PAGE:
Saturday, September 17, 2016

A Students Perspective: My Unschooling Experience

 I am a born unschooler; my parents decided to unschool me before I was even born! They found a book by John Holt, and resonated with his theory on how children learned things. As long as I can remember, my mom has been sending me to classes I was at least a little bit interested in. I was a very curious and creative child; I wanted to know everything, and know how to do everything!

My parents didn’t worry about me academically; they knew that I would learn the things I needed to learn, when I needed to learn them. For example: When I was nine, I was in a musical called Thoroughly Modern Millie, and I needed to learn how to read my lines in order to be able to sing along. So, I learned how to read. It was so long ago, that I don’t remember how I learned to read. What I do remember, is that I had fun learning, and that’s what unschooling is all about. Unschoolers learn at different ages, and at different paces. For instance: my brother learned how to read when he was five, and it was because he really like RPG games, and as a result: he learned how to read!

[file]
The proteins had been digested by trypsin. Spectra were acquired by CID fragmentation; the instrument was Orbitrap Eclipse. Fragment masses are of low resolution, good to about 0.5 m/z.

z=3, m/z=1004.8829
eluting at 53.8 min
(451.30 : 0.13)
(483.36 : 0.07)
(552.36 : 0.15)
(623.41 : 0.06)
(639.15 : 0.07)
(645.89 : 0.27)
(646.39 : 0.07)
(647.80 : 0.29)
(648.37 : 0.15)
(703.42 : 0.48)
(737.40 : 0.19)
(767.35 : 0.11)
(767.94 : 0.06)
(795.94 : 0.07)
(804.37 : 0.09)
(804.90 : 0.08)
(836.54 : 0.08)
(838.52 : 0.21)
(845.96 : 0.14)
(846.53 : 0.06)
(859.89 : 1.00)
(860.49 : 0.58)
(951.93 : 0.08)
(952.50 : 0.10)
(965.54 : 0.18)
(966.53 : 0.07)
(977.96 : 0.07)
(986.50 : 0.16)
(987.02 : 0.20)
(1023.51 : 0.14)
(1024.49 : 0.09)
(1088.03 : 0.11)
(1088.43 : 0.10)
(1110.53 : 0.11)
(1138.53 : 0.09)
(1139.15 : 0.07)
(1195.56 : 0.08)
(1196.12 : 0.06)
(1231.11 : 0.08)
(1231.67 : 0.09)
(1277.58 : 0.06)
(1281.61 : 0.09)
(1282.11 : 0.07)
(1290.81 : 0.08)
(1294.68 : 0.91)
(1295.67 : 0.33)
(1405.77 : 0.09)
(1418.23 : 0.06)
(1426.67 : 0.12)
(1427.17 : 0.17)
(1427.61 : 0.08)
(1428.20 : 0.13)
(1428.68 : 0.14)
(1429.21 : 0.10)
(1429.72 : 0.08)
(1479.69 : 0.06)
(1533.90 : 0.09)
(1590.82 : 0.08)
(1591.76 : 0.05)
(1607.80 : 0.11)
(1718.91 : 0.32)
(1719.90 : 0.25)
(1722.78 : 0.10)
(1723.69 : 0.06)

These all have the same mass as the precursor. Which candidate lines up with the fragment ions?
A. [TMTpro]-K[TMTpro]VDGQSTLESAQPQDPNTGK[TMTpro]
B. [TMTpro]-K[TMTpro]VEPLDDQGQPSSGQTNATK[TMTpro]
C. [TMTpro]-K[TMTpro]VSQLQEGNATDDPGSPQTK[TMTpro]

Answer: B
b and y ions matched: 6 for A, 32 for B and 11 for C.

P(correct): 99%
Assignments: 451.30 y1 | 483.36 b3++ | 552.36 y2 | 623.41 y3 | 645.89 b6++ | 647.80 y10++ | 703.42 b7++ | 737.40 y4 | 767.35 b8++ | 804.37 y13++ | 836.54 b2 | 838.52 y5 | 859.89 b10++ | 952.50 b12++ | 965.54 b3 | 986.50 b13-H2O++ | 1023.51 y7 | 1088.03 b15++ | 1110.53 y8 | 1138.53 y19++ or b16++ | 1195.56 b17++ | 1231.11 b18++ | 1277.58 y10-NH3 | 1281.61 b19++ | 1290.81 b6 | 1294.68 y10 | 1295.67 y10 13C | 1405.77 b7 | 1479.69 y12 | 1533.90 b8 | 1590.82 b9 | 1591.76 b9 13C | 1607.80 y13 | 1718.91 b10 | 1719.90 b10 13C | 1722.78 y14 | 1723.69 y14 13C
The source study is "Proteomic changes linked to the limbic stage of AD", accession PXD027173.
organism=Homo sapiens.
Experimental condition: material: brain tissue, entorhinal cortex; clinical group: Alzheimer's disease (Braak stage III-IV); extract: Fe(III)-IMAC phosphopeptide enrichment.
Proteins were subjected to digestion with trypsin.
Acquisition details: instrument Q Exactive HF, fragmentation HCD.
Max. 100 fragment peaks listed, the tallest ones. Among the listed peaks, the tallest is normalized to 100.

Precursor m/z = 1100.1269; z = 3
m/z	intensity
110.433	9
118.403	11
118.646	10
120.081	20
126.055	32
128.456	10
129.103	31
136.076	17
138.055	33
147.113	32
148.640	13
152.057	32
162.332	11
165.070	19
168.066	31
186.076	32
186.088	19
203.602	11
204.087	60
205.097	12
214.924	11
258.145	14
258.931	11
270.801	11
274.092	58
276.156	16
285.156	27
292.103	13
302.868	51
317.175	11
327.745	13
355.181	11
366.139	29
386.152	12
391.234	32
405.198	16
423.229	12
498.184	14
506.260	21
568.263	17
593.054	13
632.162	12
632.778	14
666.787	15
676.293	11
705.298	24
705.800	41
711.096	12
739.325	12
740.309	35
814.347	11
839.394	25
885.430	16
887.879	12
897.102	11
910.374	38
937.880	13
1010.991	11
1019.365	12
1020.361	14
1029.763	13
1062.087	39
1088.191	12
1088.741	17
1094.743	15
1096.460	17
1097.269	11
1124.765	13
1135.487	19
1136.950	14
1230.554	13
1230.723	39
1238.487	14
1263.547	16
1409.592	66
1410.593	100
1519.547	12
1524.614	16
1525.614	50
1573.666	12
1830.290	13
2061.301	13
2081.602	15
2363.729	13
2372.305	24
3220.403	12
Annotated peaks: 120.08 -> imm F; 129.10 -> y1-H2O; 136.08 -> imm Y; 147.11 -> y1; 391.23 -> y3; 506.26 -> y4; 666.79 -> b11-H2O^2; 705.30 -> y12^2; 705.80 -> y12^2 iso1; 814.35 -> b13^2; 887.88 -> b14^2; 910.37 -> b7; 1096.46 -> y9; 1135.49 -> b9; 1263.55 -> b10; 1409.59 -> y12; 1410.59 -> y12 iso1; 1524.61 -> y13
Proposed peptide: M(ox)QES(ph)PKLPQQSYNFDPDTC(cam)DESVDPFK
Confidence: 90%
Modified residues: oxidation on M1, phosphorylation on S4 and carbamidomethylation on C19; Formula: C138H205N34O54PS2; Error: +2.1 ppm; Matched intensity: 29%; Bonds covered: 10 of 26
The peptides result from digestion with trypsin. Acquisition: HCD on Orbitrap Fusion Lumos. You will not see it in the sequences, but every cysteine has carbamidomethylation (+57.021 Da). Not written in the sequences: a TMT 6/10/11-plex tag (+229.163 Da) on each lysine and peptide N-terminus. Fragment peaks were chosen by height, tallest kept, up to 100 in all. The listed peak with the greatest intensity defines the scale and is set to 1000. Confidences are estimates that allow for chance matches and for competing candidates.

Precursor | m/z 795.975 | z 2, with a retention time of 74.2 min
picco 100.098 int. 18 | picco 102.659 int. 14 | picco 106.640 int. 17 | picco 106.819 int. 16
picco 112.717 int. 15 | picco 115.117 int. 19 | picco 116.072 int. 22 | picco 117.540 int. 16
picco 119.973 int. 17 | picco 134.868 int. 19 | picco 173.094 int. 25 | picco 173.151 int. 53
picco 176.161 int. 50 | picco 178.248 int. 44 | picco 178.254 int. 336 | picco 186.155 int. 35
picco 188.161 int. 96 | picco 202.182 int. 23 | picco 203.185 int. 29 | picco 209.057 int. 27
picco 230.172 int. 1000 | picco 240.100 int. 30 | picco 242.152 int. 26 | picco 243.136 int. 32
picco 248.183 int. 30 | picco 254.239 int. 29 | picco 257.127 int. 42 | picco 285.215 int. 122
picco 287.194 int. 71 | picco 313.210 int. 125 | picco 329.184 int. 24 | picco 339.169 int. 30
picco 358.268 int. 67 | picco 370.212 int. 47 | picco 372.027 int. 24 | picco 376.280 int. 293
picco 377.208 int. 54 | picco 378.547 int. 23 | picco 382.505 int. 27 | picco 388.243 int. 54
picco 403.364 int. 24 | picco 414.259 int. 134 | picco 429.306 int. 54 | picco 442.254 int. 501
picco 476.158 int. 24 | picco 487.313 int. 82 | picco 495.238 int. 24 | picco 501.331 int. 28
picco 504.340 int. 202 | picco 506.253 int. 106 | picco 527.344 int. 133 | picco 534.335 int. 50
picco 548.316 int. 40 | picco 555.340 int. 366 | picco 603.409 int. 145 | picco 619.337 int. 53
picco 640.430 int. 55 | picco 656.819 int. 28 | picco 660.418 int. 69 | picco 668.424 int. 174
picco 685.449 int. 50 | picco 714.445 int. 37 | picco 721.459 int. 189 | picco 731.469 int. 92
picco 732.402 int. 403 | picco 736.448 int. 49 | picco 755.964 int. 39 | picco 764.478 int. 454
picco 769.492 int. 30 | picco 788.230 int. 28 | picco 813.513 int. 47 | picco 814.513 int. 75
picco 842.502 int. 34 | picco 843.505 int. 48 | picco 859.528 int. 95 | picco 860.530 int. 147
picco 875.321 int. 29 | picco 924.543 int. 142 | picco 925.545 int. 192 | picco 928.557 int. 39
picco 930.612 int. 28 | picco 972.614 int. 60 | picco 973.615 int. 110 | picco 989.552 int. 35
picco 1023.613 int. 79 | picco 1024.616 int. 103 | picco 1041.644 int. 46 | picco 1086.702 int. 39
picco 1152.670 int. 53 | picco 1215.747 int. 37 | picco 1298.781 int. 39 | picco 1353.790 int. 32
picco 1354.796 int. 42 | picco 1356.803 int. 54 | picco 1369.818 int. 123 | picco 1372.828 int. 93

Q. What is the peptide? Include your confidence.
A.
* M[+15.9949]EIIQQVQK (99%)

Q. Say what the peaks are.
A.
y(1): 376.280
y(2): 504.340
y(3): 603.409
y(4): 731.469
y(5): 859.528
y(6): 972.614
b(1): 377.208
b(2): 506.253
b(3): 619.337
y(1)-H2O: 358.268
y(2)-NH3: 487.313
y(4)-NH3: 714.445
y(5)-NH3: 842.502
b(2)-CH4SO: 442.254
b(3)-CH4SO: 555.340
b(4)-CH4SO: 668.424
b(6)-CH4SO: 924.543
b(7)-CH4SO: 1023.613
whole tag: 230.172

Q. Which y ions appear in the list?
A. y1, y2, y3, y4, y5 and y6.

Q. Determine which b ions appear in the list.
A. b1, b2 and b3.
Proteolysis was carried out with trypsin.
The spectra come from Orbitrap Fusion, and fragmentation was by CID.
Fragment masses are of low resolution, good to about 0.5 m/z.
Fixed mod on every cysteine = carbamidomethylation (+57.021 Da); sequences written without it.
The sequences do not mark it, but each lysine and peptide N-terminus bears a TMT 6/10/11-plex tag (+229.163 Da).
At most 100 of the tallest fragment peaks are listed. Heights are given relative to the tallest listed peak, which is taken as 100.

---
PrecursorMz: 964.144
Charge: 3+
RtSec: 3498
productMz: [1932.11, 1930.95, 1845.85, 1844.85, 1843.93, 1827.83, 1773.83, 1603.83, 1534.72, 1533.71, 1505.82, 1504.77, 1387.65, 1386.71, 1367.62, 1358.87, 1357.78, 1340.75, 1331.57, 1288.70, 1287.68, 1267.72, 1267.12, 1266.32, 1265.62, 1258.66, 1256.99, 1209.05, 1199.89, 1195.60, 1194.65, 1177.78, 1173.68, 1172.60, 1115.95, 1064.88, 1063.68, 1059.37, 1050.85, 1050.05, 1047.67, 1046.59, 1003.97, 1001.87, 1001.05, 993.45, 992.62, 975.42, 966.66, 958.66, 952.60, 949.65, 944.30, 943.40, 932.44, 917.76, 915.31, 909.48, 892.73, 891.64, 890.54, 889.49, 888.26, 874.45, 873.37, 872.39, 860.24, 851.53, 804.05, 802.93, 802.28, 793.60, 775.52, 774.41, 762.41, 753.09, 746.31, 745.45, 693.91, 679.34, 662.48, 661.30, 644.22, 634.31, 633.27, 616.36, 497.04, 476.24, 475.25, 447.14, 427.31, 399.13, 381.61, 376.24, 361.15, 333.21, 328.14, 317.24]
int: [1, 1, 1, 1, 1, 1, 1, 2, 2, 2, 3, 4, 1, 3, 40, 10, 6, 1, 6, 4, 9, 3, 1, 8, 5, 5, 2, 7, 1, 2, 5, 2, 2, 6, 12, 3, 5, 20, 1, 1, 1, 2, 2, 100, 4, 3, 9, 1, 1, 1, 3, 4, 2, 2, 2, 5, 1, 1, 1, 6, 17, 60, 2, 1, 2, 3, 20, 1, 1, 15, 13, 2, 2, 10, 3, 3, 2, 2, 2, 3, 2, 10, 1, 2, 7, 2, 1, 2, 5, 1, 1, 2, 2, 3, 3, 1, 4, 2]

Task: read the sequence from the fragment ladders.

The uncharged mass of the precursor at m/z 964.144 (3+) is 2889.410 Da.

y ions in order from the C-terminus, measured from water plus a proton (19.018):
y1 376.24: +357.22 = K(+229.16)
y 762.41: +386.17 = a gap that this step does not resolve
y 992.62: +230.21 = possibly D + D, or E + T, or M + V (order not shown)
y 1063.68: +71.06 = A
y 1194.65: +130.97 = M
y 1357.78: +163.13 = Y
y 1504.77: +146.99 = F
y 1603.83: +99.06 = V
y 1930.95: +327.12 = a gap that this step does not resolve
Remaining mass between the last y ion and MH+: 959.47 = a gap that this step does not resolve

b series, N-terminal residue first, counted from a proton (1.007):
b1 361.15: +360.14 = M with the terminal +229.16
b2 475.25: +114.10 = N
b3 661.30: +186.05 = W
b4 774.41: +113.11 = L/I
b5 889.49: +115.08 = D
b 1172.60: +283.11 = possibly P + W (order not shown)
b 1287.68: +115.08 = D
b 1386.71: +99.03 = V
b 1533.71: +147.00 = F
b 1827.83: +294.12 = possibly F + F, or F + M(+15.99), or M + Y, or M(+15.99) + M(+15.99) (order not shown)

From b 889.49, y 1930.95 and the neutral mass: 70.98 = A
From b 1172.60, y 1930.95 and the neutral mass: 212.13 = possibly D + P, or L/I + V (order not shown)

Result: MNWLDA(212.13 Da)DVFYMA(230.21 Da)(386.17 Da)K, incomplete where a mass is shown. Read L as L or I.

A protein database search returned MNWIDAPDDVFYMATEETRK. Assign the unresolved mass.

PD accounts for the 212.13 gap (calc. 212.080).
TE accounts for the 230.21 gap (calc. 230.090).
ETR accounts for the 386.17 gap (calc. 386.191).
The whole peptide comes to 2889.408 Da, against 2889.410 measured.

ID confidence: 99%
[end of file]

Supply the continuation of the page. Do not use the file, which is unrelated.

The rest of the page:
I had really struggled to learn anything beyond adding and subtracting; I’m more of a visual person, I prefer pictures over words. My mom sent me to all kinds of math classes. I had some fun in the classes, because I loved puzzles. I wasn’t able to learn standard math skills like multiplying and finding x, those skills wouldn’t stick to my brain, no matter how hard I tried. But, it turned out that I was just not ready to learn those things yet. When I turned fifteen, all of the sudden, I started to really want to learn math; I felt that I was very behind after shadowing one of my friends at school, and I felt the need to catch up. It was like I got a spell put on me. I was learning math at a rapid speed. Well, actually, it would be better defined as a train experience. I got on to the train, and then the train started moving slowly at first, and then started moving faster, but then I moved too fast, I hit a bump, and my train fell apart. I got tired of drilling math problems. I took a seven month vacation from math. I came back from my metaphorical hospital, and I got onto another train, but this one was a baby bullet train, because I already knew most of my math, and I only needed to polish up, and learn the final things. At this moment, I’m very near the end of the line; I only have one more week of drilling, and then I’ll be adequate and college ready!

I enjoy blogging, and do so on my personal blog as well.  If you're interested in reading more, check it out here!

Thanks for reading!  ~Veronica 

Metro Detroit Mommy Blogger:

1 comment:

  1. Good luck This is a very good article. I noticed all my priorities. Thank you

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